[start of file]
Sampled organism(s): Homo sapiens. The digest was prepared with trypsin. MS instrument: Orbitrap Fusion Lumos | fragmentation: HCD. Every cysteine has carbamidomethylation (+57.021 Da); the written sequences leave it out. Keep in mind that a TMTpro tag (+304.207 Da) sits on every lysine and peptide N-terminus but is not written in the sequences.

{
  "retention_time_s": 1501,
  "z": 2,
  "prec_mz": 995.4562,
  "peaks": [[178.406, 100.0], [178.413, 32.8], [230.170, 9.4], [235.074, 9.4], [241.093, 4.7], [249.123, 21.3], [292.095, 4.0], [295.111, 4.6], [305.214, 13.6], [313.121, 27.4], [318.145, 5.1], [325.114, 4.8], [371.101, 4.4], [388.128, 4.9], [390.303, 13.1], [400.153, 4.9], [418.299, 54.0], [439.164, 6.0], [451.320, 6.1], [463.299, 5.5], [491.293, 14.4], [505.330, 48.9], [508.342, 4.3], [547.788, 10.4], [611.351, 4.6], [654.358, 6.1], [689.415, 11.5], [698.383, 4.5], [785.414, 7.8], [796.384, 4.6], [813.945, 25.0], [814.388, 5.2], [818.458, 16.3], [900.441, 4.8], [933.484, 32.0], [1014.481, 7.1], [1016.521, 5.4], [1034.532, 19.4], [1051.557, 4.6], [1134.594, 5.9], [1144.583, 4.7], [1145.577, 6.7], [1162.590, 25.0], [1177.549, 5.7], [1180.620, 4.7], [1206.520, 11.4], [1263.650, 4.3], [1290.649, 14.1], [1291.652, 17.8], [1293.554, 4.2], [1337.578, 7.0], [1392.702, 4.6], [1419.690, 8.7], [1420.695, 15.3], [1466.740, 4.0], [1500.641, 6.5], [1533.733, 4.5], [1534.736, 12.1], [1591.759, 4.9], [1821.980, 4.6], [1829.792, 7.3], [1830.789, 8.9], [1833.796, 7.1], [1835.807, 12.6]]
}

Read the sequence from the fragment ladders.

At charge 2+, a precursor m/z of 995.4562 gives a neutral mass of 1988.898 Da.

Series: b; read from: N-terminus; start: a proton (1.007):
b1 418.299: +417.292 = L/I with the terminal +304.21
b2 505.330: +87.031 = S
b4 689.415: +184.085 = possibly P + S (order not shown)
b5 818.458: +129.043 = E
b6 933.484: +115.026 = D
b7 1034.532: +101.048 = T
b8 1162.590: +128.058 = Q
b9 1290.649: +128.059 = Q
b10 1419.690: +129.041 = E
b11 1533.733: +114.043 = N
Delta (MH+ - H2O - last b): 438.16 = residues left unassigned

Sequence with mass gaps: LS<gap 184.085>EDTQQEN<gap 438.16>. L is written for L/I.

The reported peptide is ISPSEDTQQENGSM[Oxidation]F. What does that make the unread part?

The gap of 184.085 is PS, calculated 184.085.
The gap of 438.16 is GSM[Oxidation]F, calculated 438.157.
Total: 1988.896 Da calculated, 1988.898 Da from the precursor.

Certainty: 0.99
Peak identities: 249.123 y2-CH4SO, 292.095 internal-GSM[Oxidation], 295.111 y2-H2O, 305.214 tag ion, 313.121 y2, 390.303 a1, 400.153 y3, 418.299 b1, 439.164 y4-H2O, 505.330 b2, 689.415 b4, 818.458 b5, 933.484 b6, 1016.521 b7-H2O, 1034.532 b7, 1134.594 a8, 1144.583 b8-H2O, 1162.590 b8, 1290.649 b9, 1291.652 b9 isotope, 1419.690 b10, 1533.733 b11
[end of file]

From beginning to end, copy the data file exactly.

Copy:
Sampled organism(s): Homo sapiens. The digest was prepared with trypsin. MS instrument: Orbitrap Fusion Lumos | fragmentation: HCD. Every cysteine has carbamidomethylation (+57.021 Da); the written sequences leave it out. Keep in mind that a TMTpro tag (+304.207 Da) sits on every lysine and peptide N-terminus but is not written in the sequences.

{
  "retention_time_s": 1501,
  "z": 2,
  "prec_mz": 995.4562,
  "peaks": [[178.406, 100.0], [178.413, 32.8], [230.170, 9.4], [235.074, 9.4], [241.093, 4.7], [249.123, 21.3], [292.095, 4.0], [295.111, 4.6], [305.214, 13.6], [313.121, 27.4], [318.145, 5.1], [325.114, 4.8], [371.101, 4.4], [388.128, 4.9], [390.303, 13.1], [400.153, 4.9], [418.299, 54.0], [439.164, 6.0], [451.320, 6.1], [463.299, 5.5], [491.293, 14.4], [505.330, 48.9], [508.342, 4.3], [547.788, 10.4], [611.351, 4.6], [654.358, 6.1], [689.415, 11.5], [698.383, 4.5], [785.414, 7.8], [796.384, 4.6], [813.945, 25.0], [814.388, 5.2], [818.458, 16.3], [900.441, 4.8], [933.484, 32.0], [1014.481, 7.1], [1016.521, 5.4], [1034.532, 19.4], [1051.557, 4.6], [1134.594, 5.9], [1144.583, 4.7], [1145.577, 6.7], [1162.590, 25.0], [1177.549, 5.7], [1180.620, 4.7], [1206.520, 11.4], [1263.650, 4.3], [1290.649, 14.1], [1291.652, 17.8], [1293.554, 4.2], [1337.578, 7.0], [1392.702, 4.6], [1419.690, 8.7], [1420.695, 15.3], [1466.740, 4.0], [1500.641, 6.5], [1533.733, 4.5], [1534.736, 12.1], [1591.759, 4.9], [1821.980, 4.6], [1829.792, 7.3], [1830.789, 8.9], [1833.796, 7.1], [1835.807, 12.6]]
}

Read the sequence from the fragment ladders.

At charge 2+, a precursor m/z of 995.4562 gives a neutral mass of 1988.898 Da.

Series: b; read from: N-terminus; start: a proton (1.007):
b1 418.299: +417.292 = L/I with the terminal +304.21
b2 505.330: +87.031 = S
b4 689.415: +184.085 = possibly P + S (order not shown)
b5 818.458: +129.043 = E
b6 933.484: +115.026 = D
b7 1034.532: +101.048 = T
b8 1162.590: +128.058 = Q
b9 1290.649: +128.059 = Q
b10 1419.690: +129.041 = E
b11 1533.733: +114.043 = N
Delta (MH+ - H2O - last b): 438.16 = residues left unassigned

Sequence with mass gaps: LS<gap 184.085>EDTQQEN<gap 438.16>. L is written for L/I.

The reported peptide is ISPSEDTQQENGSM[Oxidation]F. What does that make the unread part?

The gap of 184.085 is PS, calculated 184.085.
The gap of 438.16 is GSM[Oxidation]F, calculated 438.157.
Total: 1988.896 Da calculated, 1988.898 Da from the precursor.

Certainty: 0.99
Peak identities: 249.123 y2-CH4SO, 292.095 internal-GSM[Oxidation], 295.111 y2-H2O, 305.214 tag ion, 313.121 y2, 390.303 a1, 400.153 y3, 418.299 b1, 439.164 y4-H2O, 505.330 b2, 689.415 b4, 818.458 b5, 933.484 b6, 1016.521 b7-H2O, 1034.532 b7, 1134.594 a8, 1144.583 b8-H2O, 1162.590 b8, 1290.649 b9, 1291.652 b9 isotope, 1419.690 b10, 1533.733 b11